To become a truly original thinker, you need, as the inventor Jacob Rabinow puts it, a ‘huge database’ of information. Only with this basic structure of knowledge can you move more adroitly into new intellectual territories or draw novel connections between previously unconnected areas. In short, to do new things, you first have to have done the old things well.
Common creative features
Csikszentmihalyi’s other insights include:
Csikszentmihalyi says it would be too easy to see creative people as a privileged elite. Rather, their lives are a message that we should all be able to find work that is fulfilling and that we love. As he notes, most of the people in the study did not come from privileged backgrounds but had to struggle to do what they wanted to do in the face of economic or familiar pressures. Some of the respondents felt that their greatest achievement, in fact, was having created their own lives or careers without recourse to social expectation.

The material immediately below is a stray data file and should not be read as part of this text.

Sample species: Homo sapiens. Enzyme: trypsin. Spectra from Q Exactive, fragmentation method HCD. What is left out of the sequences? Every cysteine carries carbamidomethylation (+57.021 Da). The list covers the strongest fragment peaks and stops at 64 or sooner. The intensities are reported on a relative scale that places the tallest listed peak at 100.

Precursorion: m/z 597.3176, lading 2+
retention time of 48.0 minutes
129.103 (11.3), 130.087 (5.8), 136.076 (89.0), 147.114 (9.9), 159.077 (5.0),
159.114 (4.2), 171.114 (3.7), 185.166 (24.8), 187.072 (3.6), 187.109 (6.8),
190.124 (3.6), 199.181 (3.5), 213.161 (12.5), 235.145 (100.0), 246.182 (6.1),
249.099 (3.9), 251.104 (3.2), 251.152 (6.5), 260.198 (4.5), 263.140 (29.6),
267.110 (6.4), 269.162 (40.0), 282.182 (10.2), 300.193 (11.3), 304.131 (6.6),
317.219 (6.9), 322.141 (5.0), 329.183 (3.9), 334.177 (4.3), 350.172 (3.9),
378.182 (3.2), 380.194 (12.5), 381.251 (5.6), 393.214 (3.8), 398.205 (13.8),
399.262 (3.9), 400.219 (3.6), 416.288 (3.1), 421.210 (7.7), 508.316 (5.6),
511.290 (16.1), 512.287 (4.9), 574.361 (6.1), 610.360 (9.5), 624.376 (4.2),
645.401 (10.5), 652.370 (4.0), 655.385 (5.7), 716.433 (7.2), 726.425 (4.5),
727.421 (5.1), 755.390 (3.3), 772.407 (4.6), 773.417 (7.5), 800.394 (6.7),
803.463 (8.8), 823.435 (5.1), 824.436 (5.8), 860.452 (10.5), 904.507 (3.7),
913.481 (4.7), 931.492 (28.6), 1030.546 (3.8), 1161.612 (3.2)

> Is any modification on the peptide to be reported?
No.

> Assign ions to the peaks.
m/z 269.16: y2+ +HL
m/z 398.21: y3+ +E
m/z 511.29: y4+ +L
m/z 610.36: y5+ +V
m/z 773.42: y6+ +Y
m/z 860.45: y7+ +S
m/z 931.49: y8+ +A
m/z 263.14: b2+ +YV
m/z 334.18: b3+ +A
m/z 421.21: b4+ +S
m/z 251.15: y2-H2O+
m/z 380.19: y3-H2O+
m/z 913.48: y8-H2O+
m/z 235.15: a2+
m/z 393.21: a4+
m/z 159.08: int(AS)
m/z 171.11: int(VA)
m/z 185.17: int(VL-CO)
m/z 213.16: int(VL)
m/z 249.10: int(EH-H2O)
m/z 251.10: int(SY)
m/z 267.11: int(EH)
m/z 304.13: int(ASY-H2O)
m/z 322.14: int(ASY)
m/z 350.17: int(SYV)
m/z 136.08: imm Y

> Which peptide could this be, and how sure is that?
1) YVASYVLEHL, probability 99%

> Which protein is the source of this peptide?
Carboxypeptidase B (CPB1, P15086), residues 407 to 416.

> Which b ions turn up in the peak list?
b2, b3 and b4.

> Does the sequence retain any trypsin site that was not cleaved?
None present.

Why should we really care about creativity? Csikszentmihalyi’s work on the flow experience found that it occurs most readily when people are engaged in ‘designing or discovering something new’. We are happiest when we are being creative because we lose our sense of self and get the feeling we are part of something greater. We are actually programmed to get satisfaction and pleasure from discovery and creativity, the author says, because its results lead to our survival as a species. New ideas are needed more than ever if the planet is going to survive, and the best ones are likely to come from the genuinely creative people.